Life-cycle assessment (LCA) is a standardized method (Ciroth A et al. 2011)  to assess environmental impacts associated with all the stages of a product’s, process’s or activity’s life from raw material extraction through materials processing, manufacture, distribution, use, recovery, maintenance, and disposal. Its research focus is to establish the life-cycle environmental impact assessment model and collect data or use LCA database data to analyze the environmental impacts of the subject of study in its whole life-cycle. For example, H. A. Arafat et al. (2015)  assessed the environmental impacts of five municipal solid waste (MSW) treatment processes using the life-cycle assessment (LCA) tool.
As far as the subject is concerned, there are almost no studies on the subject of the waste quantity of lead-acid batteries in China, especially the lead-acid batteries used as power batteries in electric bicycles. In terms of research methods, the common estimation models used to estimate waste quantity are the market supply model, the market supply A model, the Stanford Model, the Carnegie Mellon Model, the time sequence model, the expert estimation model, the holding quantity coefficient method, the ICER model, etc. Due to limited data, early researcher obtained some data needed for calculation from indirect calculation of other data that they could collect at that time. Moreover, with the development of society, some key data needed for calculation such as product service life were adjusted due to rapid social development, quick changes in industries and the issue of particular policies. Currently the holding quantity of electric bicycles (including tricycles) in China is more than 300 million , and annual sales volume is nearly 40 million . Each electric bicycle is equipped with 3 to 4 battery sets, while over 90% of electric bicycles use lead-acid batteries as power batteries. Therefore, lead-acid batteries take up a huge market share, no matter in production, sales or holding quantity, and waste quantity and have great recovery potential and, meanwhile, will face a seriously pollution prevention situation. It is thus strongly necessary to study the lead-acid batteries used in electric bicycles, adopt the latest statistical data, and select the optimal estimation model to forecast and study their waste quantity and provide scientific support for waste recovery and reclamation in China.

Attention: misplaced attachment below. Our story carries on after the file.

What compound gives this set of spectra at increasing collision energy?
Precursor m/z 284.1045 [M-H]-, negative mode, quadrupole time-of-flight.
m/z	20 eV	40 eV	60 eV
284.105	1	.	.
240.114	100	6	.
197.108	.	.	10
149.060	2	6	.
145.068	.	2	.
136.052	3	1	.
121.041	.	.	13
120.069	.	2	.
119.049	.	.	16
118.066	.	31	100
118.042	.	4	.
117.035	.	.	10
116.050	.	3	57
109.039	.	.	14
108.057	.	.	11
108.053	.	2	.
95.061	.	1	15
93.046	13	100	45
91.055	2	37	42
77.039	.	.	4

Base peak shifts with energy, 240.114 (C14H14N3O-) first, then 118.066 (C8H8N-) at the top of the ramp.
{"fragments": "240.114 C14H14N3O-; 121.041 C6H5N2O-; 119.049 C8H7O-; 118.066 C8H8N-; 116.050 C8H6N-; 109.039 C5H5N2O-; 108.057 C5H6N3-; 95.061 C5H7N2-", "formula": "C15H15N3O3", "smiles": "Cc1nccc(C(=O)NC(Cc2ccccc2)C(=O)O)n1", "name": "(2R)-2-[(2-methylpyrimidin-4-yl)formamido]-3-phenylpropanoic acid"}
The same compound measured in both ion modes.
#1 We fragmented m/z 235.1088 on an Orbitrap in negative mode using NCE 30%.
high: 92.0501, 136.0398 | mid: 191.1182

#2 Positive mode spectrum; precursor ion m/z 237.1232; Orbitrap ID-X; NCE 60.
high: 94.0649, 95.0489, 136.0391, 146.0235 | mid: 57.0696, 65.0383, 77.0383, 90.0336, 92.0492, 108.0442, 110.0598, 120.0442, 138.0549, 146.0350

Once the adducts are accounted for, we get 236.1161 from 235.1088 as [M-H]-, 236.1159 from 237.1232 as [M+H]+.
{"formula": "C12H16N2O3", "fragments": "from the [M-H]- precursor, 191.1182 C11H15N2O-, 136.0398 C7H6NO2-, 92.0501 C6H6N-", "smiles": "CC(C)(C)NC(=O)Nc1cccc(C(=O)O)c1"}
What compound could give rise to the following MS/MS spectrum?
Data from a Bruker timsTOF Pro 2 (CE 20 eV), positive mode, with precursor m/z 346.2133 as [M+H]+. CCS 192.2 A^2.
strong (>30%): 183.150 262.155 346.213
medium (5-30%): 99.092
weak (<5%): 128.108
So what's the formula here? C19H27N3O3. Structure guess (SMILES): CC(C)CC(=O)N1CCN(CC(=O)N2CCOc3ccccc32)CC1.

3. Research Method and Data Source
3.1. Research Method
3.1.1. Introduction to Estimation Models
In the estimation of the waste quantity of an electronic product, the production, sales, and service life of the product are generally considered. There are mainly 7 estimation models (Simon W. et al. 2011) .
(1) Market supply model: the model is a method to estimate electronic waste based on product sales data and average service life. The assumption is that the sold electronic product is completely discarded at the end of its service life and can still be used before the end of its service life and the average service life of the product is relatively stable. The estimation formula of the annual waste quantity of a certain electronic product using the model is
is quantity of electronic waste; is sales of the electronic product years ago; is average service life of the electronic product.